The influence of ageing and surface type on the odour profile of blood-detection dog training aids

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Journal Article
Analytical and Bioanalytical Chemistry, 2016, 408 (23), pp. 6349 - 6360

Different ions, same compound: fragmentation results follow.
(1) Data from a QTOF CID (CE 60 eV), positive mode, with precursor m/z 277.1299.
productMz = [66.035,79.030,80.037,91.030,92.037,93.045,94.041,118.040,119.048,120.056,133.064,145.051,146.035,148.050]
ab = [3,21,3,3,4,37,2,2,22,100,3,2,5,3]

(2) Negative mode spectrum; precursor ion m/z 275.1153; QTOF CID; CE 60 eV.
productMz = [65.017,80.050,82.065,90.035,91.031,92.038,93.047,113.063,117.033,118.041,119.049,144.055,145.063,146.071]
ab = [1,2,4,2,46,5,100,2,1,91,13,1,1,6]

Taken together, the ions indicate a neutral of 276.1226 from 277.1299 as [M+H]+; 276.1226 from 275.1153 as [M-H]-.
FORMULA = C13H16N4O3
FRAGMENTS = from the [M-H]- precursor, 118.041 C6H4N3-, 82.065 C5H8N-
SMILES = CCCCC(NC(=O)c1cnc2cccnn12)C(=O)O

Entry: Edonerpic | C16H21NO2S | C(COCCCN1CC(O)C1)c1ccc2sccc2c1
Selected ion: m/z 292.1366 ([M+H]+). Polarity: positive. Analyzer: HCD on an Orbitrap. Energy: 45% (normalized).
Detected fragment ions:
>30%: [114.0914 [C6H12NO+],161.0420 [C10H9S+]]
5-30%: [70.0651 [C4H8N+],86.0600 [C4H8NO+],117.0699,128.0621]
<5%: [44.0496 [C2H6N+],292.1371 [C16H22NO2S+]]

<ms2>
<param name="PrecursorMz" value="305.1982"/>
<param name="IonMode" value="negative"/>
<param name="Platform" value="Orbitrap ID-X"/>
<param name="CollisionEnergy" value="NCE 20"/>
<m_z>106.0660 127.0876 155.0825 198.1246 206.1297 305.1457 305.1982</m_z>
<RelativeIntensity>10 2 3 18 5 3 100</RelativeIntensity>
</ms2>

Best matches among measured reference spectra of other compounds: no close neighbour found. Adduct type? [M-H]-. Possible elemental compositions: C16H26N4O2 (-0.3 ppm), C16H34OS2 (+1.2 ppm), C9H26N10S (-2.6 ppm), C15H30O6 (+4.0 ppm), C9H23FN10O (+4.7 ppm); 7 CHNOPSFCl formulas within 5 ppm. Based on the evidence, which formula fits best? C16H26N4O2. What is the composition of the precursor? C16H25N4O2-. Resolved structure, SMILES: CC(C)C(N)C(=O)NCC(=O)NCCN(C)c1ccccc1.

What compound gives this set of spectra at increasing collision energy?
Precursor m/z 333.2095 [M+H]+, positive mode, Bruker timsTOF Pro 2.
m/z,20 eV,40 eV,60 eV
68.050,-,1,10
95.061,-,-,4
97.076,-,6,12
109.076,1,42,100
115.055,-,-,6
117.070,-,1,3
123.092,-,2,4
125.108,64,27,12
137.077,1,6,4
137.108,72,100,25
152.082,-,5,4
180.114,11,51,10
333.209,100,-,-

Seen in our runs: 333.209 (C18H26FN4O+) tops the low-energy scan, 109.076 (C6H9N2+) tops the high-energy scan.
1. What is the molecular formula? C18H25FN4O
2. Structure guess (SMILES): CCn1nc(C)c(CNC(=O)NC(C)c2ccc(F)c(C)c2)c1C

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© 2016, Springer-Verlag Berlin Heidelberg. Cadaver-detection dogs are a preferred search tool utilised by law enforcement agencies for the purposes of locating victim remains due to their efficiency and minimal disturbance to the crime scene. In Australia, a specific group of these canines are blood-detection dogs, which are trained to detect and locate blood evidence and search potential crime scenes in cases where a cadaver may not be present. Their role sometimes requires searches to be carried out after considerable time has passed since the crime occurred, and this is important for developing effective training protocols. This study aimed to investigate the volatile organic compounds (VOCs) produced from fresh and aged human blood on various surfaces. Solid phase microextraction (SPME) was used to extract VOCs from the headspace of dried blood samples aged and sampled periodically over 12 months from a non-porous (i.e. aluminium) and porous (i.e. cotton) surface. Samples were analysed using comprehensive two-dimensional gas chromatography–time-of-flight mass spectrometry (GC×GC-TOFMS). Fresh blood produced distinctively different VOC patterns compared to blood aged longer than 1 week with the overall profile differing between the two surface types, and a large subset of the VOC profile found to be responsible for these differences. When analysing the various functional groups present in the samples, a common pattern between ages and surface types was observed with no specific chemical class dominating the overall profile. The results highlight the importance of evaluating training aids for scent-detection canines to ensure the greatest efficacy during training and subsequently at crime scene searches.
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